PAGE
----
When Tom Lehrer stopped writing satirical songs in the 1970s, he explained that “today everything just makes me angry, it’s not funny anymore,” and retreated to teaching mathematics at the University of California. It might be tempting to agree that the times are unremittingly serious. Radio 4’s Today programme recently asked whether a year of bad news was causing us to lose hope.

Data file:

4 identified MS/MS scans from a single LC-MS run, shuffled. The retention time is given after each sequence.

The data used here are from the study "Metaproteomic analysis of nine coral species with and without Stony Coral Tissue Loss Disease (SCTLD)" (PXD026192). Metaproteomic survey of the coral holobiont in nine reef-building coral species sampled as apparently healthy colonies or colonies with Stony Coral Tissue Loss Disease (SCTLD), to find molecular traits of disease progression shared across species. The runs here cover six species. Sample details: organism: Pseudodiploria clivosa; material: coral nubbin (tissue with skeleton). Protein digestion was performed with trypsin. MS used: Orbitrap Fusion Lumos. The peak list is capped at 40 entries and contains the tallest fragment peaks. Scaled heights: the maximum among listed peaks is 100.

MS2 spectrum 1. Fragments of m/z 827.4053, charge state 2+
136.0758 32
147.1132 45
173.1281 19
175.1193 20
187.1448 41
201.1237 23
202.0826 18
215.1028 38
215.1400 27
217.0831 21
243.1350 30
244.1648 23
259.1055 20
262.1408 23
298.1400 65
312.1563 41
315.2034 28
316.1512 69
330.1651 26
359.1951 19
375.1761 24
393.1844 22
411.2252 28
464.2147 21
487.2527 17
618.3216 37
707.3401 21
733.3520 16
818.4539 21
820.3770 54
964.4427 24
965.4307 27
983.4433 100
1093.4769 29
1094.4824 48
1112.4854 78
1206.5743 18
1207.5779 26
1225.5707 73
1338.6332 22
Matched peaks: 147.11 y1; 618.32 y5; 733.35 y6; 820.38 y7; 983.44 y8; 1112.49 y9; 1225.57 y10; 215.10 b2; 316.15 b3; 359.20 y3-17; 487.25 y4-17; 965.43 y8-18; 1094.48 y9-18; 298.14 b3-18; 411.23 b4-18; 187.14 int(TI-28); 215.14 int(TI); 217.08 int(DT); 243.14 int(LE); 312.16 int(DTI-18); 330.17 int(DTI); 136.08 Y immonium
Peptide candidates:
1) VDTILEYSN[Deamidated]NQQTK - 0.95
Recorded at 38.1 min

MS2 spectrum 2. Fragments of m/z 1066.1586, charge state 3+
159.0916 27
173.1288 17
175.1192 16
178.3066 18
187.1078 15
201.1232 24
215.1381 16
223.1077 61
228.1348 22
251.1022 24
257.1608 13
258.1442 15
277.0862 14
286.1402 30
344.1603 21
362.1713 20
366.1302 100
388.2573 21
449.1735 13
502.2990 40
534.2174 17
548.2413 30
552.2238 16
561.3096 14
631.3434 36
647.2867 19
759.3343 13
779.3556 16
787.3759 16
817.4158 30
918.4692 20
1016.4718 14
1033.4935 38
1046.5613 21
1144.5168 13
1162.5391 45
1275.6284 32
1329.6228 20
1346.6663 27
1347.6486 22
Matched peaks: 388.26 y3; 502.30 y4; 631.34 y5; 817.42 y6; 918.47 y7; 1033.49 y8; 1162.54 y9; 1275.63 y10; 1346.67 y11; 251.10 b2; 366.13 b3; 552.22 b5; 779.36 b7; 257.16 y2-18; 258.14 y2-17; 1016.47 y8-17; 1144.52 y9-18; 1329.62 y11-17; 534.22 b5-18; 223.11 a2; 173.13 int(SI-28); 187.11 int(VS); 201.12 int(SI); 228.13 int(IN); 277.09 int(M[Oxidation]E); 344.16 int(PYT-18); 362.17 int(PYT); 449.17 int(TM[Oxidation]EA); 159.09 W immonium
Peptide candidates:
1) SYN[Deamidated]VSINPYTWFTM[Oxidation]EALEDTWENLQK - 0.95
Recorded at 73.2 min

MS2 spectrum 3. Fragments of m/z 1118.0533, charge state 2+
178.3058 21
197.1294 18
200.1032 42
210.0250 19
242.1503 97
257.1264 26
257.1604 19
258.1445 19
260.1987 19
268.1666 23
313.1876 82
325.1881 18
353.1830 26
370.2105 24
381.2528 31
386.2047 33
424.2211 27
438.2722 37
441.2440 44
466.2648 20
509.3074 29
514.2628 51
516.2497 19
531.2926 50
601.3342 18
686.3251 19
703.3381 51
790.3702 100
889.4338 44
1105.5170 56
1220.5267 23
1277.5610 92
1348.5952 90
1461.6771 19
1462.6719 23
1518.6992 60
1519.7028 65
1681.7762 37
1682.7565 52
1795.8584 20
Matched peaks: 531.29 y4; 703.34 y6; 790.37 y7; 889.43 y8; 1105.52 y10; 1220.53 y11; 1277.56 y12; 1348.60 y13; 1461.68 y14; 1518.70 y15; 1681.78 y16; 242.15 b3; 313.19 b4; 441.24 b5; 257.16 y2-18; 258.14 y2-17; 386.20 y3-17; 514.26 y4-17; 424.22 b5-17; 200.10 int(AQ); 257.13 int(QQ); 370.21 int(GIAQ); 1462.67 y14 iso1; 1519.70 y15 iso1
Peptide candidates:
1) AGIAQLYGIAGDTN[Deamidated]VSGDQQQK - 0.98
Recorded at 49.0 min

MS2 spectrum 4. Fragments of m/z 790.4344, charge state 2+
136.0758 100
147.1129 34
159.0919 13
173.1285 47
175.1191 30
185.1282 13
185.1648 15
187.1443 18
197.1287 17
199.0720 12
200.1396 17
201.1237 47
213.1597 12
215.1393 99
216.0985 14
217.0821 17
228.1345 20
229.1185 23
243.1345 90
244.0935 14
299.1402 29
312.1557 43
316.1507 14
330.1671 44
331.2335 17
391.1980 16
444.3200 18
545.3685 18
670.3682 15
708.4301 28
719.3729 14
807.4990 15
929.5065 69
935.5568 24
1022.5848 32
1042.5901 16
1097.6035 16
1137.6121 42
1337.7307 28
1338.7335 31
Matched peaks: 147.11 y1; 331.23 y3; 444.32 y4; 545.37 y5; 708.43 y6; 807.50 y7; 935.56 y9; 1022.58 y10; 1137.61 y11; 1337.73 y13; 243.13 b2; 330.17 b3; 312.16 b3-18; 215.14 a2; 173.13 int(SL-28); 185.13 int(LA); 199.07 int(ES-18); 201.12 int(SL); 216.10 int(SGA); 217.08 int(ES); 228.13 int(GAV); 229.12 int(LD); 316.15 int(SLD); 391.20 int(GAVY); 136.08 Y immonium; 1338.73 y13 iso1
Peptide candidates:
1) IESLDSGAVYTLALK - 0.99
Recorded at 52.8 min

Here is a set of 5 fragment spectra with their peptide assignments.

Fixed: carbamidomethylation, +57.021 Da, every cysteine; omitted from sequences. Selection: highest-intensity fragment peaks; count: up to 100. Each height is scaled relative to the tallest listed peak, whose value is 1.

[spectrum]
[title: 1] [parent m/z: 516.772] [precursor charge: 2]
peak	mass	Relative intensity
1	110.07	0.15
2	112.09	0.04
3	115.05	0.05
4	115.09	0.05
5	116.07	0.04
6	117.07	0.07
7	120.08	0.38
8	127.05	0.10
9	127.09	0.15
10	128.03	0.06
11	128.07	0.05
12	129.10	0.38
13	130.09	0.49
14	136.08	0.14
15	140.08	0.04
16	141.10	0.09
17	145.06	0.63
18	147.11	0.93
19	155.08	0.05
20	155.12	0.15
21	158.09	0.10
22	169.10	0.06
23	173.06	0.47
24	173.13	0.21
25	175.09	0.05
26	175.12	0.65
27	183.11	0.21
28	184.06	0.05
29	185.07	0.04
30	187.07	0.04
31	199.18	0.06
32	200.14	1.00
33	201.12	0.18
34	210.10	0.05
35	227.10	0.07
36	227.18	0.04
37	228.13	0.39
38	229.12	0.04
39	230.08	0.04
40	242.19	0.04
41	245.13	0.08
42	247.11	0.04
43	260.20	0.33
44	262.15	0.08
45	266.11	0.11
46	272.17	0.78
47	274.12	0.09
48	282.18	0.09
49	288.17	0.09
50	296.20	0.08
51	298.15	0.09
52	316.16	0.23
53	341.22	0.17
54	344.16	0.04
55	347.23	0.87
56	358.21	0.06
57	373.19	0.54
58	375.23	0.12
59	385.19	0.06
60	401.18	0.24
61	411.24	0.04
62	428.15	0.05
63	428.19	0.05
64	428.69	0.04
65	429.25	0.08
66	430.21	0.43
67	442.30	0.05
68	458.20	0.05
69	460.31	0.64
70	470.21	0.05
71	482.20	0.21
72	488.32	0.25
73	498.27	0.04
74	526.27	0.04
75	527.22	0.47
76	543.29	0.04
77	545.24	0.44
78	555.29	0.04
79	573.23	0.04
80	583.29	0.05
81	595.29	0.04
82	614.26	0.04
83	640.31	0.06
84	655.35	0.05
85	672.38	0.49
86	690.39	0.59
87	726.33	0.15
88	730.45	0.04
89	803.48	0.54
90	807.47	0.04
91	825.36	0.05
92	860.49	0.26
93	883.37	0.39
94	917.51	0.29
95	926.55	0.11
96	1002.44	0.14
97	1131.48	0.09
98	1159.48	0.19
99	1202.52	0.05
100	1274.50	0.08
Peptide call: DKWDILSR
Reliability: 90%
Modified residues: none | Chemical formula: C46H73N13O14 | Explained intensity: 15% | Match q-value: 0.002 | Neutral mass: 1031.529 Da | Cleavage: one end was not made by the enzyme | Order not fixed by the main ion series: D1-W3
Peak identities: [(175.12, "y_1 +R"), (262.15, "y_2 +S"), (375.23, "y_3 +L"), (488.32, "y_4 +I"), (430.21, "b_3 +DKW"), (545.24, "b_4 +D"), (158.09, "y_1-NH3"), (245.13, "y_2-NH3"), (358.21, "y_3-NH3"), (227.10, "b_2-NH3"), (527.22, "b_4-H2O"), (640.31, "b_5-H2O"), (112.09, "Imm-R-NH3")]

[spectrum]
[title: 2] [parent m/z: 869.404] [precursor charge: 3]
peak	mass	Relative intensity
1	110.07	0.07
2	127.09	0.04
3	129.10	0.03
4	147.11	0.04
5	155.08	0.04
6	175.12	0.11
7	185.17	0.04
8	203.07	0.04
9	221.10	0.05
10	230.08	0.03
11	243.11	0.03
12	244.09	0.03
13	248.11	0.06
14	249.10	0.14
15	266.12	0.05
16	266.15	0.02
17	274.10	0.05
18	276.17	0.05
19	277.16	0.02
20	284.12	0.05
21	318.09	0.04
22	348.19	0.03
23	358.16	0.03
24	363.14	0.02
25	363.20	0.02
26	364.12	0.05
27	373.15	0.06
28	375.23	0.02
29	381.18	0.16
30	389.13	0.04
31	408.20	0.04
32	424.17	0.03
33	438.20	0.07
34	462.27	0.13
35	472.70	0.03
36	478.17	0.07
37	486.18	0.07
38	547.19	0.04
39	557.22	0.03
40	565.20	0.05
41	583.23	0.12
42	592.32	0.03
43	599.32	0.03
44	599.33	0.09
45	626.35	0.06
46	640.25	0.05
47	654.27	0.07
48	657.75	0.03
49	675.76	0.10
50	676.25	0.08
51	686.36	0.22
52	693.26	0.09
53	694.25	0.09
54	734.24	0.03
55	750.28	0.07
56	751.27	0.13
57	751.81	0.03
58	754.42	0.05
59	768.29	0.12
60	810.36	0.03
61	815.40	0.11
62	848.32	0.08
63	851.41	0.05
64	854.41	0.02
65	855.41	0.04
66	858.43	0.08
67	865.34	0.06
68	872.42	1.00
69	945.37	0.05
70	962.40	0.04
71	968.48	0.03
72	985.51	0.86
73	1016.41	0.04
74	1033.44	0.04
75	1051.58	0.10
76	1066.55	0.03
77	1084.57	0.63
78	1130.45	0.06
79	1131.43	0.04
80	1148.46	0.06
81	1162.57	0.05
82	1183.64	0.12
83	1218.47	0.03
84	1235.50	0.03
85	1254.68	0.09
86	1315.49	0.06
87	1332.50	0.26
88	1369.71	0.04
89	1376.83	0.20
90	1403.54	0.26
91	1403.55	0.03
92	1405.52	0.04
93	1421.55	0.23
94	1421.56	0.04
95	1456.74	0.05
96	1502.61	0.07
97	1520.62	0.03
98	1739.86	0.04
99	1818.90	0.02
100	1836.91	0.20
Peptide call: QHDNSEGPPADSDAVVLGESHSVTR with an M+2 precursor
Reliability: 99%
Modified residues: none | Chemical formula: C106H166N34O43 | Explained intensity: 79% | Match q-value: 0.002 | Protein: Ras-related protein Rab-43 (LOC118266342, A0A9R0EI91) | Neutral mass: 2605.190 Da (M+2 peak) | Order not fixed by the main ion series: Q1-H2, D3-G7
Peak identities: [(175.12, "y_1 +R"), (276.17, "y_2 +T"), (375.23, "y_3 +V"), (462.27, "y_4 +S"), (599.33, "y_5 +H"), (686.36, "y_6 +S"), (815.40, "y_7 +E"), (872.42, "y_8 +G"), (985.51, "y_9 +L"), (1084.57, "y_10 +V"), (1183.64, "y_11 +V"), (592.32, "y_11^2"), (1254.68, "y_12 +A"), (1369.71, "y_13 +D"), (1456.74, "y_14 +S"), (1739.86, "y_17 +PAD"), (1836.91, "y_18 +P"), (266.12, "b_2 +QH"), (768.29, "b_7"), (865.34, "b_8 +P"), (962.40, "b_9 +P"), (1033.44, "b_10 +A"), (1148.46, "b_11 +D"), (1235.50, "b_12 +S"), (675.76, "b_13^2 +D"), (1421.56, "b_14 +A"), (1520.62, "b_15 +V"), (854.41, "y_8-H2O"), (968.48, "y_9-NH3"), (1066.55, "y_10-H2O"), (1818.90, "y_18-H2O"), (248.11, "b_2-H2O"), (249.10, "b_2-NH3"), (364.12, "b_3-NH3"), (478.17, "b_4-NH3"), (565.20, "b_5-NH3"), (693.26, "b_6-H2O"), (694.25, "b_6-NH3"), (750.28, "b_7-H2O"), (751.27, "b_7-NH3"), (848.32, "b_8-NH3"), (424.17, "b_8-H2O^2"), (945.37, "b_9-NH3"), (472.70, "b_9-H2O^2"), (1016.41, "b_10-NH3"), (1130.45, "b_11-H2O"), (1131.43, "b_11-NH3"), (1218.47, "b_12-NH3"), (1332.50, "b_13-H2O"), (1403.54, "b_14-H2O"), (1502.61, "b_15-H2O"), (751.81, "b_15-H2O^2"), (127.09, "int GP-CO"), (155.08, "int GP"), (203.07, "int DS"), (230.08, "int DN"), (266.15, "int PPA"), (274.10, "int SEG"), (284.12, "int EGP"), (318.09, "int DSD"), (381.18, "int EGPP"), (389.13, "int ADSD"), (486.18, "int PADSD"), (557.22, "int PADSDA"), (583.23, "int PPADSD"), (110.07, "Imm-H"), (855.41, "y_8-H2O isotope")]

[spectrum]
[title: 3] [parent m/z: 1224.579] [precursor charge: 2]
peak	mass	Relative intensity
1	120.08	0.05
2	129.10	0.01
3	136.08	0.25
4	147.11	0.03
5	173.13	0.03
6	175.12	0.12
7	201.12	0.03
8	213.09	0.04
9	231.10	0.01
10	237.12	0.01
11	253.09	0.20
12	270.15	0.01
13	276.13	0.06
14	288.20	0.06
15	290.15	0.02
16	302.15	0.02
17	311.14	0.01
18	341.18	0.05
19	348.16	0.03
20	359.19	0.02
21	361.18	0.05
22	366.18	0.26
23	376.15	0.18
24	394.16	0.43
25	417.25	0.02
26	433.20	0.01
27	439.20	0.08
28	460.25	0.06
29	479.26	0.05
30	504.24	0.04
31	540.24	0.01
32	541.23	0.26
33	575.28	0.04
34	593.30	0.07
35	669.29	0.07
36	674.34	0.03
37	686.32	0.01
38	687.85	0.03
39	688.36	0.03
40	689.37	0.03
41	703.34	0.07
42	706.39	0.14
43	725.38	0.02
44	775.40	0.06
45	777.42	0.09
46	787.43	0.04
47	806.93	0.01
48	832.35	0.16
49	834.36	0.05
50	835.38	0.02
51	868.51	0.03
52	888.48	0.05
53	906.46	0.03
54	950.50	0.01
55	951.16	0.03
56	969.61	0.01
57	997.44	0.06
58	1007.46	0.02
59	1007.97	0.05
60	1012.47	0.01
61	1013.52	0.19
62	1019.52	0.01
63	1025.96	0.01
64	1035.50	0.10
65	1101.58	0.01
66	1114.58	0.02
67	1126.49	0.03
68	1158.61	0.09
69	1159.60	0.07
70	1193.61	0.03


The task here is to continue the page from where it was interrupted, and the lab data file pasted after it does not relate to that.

But not humour. As Sam Leith argues, the British sense of what is comic thrives in dark times. The Sun, for one, found a silver lining in its headlines “Greece loses its marbles,” and “No Cannes do.” One of my favourite moments in the euro drama, in which leaders’ personalities have shaped the script as much as have bond yields, was when Nicolas Sarkozy leaped up to declare that he was going to call China. There has been dark pleasure too in the sonorousness with which pundits have declared that the unthinkable was now thinkable.